Deniz Kocas is a clinical psychology Ph.D. student at The New School for Social Research in New York City. For the next 18 months, she will focus on her dissertation project—exploring the relationship between the stigma around endometriosis and mental health. She will try to put numbers to her study through a quantitative approach.
“There are few studies on stigma and endometriosis, and the majority of existing research is qualitative—interviews and focus groups,” Kocas said. “Both types of research are critical, but having worked at one point in health policy, I saw how quantitative research was necessary to create policy-level change. My long-term vision for this research is to help improve healthcare for endometriosis patients.”
Kocas has lived in several countries. She worked as a pharmacist in England and as a health policy advisor in Belgium and Turkey.
“Moving across countries and seeing different health systems, I became fascinated by the social and cultural influences on our health,” Kocas said. “That led me to clinical psychology as a second profession.”
She began working toward her new career in 2017 at The New School in the Gender and Health Lab. The lab examines how gender intersects with other social factors to influence physical and mental health, identity, and lived experience. Around that same time, Kocas started writing for EndoFound as a senior research columnist and continues to work there today as a research advisor.
“When I started with EndoFound, I became very passionate about the misdiagnoses, the seven to 10 years it takes to be diagnosed, and patients being dismissed and suffering in silence,” Kocas said. “That made me think about what I could do to make a difference and contribute to this topic in the psychology field. Hearing the stories of individuals affected by endometriosis, I took a patient-centered approach to my study design.”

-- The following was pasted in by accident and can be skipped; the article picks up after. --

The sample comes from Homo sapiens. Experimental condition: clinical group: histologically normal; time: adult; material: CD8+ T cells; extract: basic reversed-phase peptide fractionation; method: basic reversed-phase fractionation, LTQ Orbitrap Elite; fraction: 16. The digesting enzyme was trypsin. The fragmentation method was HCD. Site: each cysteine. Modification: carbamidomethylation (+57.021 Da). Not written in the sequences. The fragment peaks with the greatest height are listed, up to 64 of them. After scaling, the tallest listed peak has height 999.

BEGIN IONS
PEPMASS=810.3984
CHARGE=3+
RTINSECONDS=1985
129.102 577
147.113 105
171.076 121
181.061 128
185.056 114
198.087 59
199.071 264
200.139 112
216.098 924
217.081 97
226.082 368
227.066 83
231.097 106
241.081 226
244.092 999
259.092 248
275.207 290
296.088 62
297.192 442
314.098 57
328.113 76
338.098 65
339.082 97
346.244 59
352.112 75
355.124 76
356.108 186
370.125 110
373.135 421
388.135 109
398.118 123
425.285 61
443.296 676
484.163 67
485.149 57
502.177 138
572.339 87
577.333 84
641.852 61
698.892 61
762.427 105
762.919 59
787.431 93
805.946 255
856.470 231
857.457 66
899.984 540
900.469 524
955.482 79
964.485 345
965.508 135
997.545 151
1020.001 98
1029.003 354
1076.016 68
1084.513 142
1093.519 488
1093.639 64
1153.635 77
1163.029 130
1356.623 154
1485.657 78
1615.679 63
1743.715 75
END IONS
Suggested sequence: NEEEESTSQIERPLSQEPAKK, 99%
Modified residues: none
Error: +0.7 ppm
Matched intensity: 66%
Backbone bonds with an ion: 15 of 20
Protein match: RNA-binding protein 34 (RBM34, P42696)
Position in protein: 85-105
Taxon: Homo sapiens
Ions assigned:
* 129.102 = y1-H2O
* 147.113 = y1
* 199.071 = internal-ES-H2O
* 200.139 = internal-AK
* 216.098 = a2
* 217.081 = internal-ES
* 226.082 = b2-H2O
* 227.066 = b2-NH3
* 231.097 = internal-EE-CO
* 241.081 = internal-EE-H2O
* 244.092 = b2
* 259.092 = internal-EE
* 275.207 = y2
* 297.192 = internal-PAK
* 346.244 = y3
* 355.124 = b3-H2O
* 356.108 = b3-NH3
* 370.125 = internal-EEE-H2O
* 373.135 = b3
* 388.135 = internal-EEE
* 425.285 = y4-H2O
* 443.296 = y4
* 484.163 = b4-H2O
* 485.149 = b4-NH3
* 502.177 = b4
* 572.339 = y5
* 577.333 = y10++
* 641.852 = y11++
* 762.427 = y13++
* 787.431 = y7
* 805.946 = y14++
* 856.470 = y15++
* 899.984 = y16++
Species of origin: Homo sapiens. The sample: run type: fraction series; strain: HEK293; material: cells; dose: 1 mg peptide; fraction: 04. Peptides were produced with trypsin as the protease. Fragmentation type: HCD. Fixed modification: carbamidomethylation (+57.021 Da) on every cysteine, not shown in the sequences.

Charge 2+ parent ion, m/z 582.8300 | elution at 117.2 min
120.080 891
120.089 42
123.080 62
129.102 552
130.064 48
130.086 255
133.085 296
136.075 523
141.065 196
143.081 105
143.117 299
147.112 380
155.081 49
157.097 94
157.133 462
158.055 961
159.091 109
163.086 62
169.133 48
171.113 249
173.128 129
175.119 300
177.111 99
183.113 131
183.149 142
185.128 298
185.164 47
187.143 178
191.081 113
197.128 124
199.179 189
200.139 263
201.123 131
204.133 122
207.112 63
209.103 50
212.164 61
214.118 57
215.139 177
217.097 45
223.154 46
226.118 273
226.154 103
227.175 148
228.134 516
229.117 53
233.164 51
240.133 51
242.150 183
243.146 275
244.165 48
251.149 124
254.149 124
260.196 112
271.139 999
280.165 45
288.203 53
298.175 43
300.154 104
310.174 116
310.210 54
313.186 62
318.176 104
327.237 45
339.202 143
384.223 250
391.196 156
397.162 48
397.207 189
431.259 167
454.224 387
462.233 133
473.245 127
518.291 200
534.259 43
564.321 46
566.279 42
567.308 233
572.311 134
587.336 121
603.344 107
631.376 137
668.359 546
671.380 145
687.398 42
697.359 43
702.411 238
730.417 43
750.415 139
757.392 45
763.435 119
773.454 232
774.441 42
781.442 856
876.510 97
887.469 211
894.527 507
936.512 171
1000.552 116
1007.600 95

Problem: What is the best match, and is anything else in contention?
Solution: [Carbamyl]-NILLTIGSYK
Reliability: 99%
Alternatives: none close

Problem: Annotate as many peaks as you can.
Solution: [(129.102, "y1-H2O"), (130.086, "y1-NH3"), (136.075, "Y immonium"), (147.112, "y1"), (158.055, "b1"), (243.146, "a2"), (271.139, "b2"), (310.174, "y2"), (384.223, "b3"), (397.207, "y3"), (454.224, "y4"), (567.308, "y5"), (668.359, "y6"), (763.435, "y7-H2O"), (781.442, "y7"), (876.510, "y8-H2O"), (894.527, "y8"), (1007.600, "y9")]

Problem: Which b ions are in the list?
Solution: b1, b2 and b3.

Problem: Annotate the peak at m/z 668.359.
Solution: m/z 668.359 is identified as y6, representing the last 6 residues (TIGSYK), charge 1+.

Kocas’ research is completely survey-based and anonymized. Participants must be at least 18 years old, have been assigned female sex at birth, be located in the U.S., and have received a diagnosis of endometriosis from a physician. The survey takes roughly 15-20 minutes to complete.
Kocas noted that while the study’s focus is the stigma associated with endometriosis as it relates to a person’s mental well-being, the stigma around menstruation will also be reflected in it.
“I’m very aware that endometriosis is not all about menstruation—it’s a multi-system disease and patients have different symptoms,” Kocas said. “But when a person says they have excruciating pain during their period, the alarm bells go off. Endometriosis has long been associated with menstruation, and my hypothesis is that menstrual stigma plays a role in the stigma around endometriosis.”
The survey will be open until the end of May. Kocas expects to complete her research by March 2024 and publish it about six months later.
“Much of the quantitative psychology research on mental health in endometriosis is based on the experience of pain,” Kocas said. “While physical symptoms are crucial to explore, we need more research on the social processes that influence mental well-being. We’ve seen in a variety of other diseases that stigma impacts mental health.
“I’m trying to show there’s more to mental well-being than the physical symptoms,” Kocas continued. “There’s something else here, which is how society treats those with endometriosis. That’s how I’m trying to change things for endometriosis patients and make a difference.”
To participate in the study, visit https://newschool.qualtrics.com/jfe/form/SV_bftp9YLs7i5v1Xg.